CANACAR alleged U.S. violations of NAFTA Articles 1102, 1103 and 1105. Articles 1102 and 1103 obligate the U.S. to provide national treatment and most-favored nation treatment, respectively, to Mexican carriers for international freight deliveries throughout the United States.

Under Article 1105, the U.S. agreed to provide Mexican investors, inter alia, “treatment in accordance with international law, including fair and equitable treatment and full protection and security.”

The group seeks U.S. government payment of damages for lost investment opportunities, damages resulting from a delay in this arbitration brought about by U.S. assurances it would open its market and recovery of arbitration costs. The losses total “billions of dollars,” according to the Notice of Arbitration.

A lawyer familiar with the case explained that while the Mexican government has found the lost commercial opportunities to exceed $2 billion per year (Inside U.S. Trade, March 20), CANACAR members are entitled to three years’ worth of reimbursement equivalent to this amount, due to NAFTA’s three-year statute of limitations.

He argued this three-year period ended on April 2, 2008, the date CANACAR filed its Notice of Intent to arbitrate.

In addition, because the U.S. lost in 2001 a NAFTA panel brought by the Mexican government, the lawyer said CANACAR might argue the U.S. government owes damages due to lost income from years before the three-year statute of limitations. This is because the U.S. was notified by the government-to-government panel that it was in violation of the NAFTA, yet failed to come into compliance, the lawyer said.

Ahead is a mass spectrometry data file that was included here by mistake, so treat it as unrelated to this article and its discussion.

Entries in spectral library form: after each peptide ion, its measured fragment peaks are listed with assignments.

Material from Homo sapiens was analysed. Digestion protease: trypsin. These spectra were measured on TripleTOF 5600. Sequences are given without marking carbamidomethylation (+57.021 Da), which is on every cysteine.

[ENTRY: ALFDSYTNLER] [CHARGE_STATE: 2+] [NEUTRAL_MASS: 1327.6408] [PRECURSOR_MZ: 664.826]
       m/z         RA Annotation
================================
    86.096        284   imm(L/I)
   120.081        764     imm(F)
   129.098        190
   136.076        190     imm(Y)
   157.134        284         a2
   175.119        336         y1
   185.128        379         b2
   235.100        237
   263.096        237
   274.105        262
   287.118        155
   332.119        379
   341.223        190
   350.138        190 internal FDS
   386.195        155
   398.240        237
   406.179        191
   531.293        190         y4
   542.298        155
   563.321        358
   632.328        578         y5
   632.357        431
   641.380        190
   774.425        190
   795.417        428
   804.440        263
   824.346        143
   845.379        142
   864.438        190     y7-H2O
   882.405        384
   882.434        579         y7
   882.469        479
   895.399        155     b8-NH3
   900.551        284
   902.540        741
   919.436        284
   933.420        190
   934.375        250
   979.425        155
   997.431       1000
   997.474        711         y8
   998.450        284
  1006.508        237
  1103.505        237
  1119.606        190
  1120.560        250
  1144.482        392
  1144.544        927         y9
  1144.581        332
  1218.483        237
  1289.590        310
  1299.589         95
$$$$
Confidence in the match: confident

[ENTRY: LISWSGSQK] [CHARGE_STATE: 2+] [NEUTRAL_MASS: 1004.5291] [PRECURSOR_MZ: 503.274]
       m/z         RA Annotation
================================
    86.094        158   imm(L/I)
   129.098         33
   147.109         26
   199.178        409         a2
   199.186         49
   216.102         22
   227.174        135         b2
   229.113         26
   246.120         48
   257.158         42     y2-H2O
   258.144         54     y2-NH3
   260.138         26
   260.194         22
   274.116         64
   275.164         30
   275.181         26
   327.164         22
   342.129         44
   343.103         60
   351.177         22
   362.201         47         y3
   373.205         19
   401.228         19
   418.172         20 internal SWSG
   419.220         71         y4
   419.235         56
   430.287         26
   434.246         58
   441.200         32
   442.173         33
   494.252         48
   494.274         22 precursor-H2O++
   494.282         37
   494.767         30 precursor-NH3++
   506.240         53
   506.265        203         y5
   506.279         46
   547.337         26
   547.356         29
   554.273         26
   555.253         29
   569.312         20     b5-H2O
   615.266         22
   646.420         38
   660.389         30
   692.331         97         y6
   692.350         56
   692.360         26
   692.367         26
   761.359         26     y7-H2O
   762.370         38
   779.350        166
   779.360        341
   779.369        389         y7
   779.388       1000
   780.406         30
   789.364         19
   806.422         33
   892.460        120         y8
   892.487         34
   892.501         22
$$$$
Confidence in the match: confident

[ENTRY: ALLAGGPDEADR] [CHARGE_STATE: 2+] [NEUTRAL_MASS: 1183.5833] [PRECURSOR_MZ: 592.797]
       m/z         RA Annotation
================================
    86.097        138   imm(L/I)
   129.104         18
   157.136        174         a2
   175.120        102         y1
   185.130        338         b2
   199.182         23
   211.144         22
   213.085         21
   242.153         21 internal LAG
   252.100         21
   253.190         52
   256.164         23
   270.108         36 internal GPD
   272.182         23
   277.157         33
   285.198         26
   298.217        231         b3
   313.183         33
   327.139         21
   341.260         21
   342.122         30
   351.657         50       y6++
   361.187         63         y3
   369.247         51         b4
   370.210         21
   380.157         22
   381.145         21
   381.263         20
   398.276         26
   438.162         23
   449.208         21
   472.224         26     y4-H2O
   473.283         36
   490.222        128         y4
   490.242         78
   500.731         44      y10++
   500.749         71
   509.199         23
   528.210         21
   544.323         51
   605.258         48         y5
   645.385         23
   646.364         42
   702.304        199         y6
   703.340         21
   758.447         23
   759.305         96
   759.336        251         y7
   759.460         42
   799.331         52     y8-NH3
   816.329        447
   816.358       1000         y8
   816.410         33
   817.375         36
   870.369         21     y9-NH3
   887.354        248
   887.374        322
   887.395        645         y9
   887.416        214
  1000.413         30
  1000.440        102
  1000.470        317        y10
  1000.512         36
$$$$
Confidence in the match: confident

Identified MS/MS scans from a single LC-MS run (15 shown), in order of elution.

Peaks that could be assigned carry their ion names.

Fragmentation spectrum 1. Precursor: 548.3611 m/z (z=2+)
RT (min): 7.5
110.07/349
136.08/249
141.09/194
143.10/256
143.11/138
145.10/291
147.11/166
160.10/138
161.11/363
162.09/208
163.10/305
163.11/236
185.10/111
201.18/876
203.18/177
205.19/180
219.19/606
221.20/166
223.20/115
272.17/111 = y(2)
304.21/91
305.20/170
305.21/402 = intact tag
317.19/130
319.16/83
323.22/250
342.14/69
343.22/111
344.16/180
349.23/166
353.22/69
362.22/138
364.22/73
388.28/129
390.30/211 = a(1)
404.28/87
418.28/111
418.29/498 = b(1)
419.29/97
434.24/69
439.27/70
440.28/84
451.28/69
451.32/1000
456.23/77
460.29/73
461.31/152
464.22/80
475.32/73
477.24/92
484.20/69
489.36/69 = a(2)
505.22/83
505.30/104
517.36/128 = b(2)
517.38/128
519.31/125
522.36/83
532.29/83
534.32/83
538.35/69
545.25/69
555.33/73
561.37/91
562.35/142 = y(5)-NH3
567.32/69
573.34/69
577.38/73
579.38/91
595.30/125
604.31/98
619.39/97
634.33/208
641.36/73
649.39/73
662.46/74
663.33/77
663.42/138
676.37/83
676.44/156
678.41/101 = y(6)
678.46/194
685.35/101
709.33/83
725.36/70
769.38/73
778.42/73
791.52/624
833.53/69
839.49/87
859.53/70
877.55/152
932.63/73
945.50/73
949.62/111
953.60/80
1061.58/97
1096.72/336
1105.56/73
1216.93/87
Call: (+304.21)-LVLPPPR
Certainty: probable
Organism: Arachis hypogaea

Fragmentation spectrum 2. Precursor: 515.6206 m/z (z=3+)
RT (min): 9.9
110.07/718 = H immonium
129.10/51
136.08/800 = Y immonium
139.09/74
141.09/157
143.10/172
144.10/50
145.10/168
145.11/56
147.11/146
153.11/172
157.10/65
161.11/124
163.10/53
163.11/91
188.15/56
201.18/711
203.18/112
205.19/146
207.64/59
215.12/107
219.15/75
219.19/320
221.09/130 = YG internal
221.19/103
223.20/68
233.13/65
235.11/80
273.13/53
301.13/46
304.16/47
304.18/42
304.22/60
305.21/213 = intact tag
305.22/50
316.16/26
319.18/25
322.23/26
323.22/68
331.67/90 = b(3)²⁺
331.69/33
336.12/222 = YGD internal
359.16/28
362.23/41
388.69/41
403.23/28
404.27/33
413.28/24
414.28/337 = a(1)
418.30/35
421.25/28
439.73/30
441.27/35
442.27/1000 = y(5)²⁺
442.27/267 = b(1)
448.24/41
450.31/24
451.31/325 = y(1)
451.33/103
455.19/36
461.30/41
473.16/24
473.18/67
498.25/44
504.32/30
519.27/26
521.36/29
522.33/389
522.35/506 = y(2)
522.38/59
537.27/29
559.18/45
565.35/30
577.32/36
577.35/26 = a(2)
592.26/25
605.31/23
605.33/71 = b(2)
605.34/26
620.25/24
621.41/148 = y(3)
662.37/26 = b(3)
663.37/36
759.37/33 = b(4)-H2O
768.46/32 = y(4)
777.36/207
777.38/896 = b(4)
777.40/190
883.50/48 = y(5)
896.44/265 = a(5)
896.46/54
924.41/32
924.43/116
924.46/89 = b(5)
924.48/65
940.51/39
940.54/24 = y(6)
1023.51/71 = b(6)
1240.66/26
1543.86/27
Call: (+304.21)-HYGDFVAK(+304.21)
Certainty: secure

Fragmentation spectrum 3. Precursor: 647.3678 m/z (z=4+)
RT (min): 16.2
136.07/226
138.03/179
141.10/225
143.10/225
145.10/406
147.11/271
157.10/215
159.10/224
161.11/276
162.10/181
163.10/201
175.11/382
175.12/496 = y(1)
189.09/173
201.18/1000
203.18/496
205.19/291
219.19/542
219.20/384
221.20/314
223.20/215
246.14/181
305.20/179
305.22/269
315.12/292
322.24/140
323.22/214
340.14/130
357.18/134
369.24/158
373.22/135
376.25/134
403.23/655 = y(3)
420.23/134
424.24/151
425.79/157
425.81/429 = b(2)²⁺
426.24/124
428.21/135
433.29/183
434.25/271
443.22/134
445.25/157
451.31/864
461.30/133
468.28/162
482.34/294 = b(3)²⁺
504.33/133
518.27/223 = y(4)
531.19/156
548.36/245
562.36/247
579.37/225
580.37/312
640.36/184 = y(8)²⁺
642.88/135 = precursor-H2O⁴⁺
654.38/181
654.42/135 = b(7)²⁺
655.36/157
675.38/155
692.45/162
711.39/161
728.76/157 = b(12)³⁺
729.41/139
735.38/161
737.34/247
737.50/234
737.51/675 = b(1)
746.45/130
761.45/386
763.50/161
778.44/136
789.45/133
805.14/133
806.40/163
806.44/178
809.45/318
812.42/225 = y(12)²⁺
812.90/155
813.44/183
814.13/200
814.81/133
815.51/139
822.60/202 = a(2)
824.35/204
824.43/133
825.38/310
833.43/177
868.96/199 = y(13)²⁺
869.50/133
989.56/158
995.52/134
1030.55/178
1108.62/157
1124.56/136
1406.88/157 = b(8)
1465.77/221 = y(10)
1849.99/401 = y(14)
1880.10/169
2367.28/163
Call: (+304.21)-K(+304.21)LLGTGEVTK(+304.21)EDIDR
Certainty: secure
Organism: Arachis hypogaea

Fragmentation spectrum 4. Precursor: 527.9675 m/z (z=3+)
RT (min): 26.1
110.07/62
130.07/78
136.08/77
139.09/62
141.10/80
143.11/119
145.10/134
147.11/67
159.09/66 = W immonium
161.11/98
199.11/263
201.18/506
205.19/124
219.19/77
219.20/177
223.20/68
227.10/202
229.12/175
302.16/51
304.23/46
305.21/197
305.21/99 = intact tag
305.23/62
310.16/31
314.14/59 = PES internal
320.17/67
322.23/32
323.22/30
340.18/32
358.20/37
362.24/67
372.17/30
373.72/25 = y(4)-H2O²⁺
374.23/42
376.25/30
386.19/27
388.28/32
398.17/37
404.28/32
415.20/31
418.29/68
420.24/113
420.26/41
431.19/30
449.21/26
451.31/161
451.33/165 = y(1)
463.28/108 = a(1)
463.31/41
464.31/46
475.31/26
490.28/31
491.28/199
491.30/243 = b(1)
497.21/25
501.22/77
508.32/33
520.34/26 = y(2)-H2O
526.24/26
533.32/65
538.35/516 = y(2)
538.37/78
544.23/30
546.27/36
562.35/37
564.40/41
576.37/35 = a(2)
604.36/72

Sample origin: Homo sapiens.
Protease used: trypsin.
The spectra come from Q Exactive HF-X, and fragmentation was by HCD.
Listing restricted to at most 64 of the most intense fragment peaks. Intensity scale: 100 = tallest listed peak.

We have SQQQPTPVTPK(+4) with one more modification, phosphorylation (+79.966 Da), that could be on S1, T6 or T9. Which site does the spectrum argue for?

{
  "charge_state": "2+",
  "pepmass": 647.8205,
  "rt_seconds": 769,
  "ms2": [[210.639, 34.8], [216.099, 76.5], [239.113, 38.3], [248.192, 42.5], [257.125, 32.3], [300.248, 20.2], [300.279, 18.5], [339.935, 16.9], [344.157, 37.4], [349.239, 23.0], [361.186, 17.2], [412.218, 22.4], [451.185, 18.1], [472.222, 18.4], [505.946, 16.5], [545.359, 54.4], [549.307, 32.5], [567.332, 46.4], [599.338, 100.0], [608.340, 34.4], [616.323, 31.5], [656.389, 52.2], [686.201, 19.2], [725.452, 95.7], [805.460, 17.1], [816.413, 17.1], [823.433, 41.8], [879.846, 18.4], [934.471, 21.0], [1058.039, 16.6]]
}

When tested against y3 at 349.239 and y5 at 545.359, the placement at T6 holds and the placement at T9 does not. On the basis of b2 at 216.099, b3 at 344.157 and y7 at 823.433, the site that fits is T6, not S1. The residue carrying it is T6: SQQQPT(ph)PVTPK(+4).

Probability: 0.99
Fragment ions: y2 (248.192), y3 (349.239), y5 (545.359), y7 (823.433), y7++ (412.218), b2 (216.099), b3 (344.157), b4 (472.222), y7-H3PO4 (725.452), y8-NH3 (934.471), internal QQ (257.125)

Finally, he said the U.S. could have prevented the need for this investor-state suit by simply implementing the 2001 panel finding. As a result, he argued the U.S. government should be made to reimburse CANACAR for the costs of arbitration.

While the total level of damages sought is yet to be determined, CANACAR has retained Jeff Leitzinger, senior economist at Econ One in Los Angeles, to calculate this figure, according to last week’s notice.